During the hearing, Lane testified that her daily pain level is at a six or seven on a zero to ten scale, and there are seven to ten days in any given month in which her pain prevents her from carrying out her planned activities, such as getting her children ready, driving them to school, attending doctor's appointments, and attending lawyer's appointments. (R. at 41-42). The Vocational Expert testified that a hypothetical person with the exact RFC the ALJ found Lane to possess, except that she would miss more than two days of work per month because of her impairments, would be totally unable to hold down a job - all of Lane's previous jobs and "all other jobs" would be eliminated. (R. at 60-61). The VE also testified that a person with a pain level of six to seven on a zero to ten scale who had to lie down during the day during more than normal work breaks would similarly be precluded from all work. (R. at 61-62).

This would be a clear case for a remand with instructions to award Lane benefits, but for the fact that the ALJ fairly discredited Lane's subjective testimony concerning her migraines. But the ALJ's findings as to her herniated disc and fibromyalgia were not supported by substantial evidence. This leaves the court with two out of three. Ignoring Lane's migraine complaints entirely, this court finds "that the cumulative effect of the evidence establishes disability without any doubt, " Davis, 985 F.2d at 534. Lane testified that she is unable to function because of her pain seven to ten days in a given month (R. at 41), and she suffers from three to four uncontrollable migraines per month (R. at 32). Even assuming arguendo that the migraines are Lane's only reason for her inability to function for four days per month, and ignoring those four days for purposes of this review, Lane should still be found disabled. Removing the four days of migraine pain still leaves three to six days per month when Lane is unable to function, and the VE testified that missing more than two days of work per month would preclude Lane from all work (R. at 60-61). Therefore, even assuming that Lane's testimony regarding her migraines is totally inaccurate, Lane's remaining testimony, accepted as a matter of law as true, firmly establishes that she is disabled, so that the appropriate remedy is to reverse the ALJ's decision and remand for an award of benefits.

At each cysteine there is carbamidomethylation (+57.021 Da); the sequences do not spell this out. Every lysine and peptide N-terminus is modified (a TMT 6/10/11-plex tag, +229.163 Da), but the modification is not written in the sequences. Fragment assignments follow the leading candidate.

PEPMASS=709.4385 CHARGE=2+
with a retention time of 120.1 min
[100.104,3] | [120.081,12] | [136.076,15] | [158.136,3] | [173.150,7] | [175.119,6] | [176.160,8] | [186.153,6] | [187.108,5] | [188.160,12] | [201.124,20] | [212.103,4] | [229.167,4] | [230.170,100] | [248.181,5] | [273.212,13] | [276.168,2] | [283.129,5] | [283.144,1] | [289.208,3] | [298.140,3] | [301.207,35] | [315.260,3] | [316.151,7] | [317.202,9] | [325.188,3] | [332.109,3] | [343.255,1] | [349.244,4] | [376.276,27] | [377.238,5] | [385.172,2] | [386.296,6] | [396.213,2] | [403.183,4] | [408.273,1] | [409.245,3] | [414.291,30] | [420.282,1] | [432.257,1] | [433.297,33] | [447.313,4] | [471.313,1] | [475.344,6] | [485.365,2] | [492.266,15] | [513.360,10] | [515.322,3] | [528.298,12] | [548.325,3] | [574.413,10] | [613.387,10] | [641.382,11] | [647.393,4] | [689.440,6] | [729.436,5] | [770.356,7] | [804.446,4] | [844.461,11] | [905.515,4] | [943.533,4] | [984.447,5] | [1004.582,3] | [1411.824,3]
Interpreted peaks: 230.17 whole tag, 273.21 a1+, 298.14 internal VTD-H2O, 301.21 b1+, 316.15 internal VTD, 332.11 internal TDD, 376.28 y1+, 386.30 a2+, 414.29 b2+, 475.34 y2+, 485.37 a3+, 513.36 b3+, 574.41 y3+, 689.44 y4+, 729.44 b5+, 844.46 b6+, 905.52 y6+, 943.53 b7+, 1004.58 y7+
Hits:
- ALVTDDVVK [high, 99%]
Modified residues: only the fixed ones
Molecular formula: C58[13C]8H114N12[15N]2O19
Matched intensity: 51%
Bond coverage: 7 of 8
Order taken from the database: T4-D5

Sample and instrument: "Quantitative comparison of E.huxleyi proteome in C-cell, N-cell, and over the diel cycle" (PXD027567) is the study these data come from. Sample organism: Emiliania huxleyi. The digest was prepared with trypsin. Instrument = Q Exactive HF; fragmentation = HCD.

CONCLUSION

The ALJ's listed reasons for discrediting Lane's subjective testimony are largely unsupported by substantial evidence, so Lane's testimony regarding her herniated disc and fibromyalgia pain must be accepted as true. Because this testimony establishes that Lane is disabled without any serious doubt, the ALJ's decision will be reversed and the action will be remanded to the Commissioner with the instruction that the Commissioner award supplemental security income and disability insurance benefits to Lane. A separate order will be entered.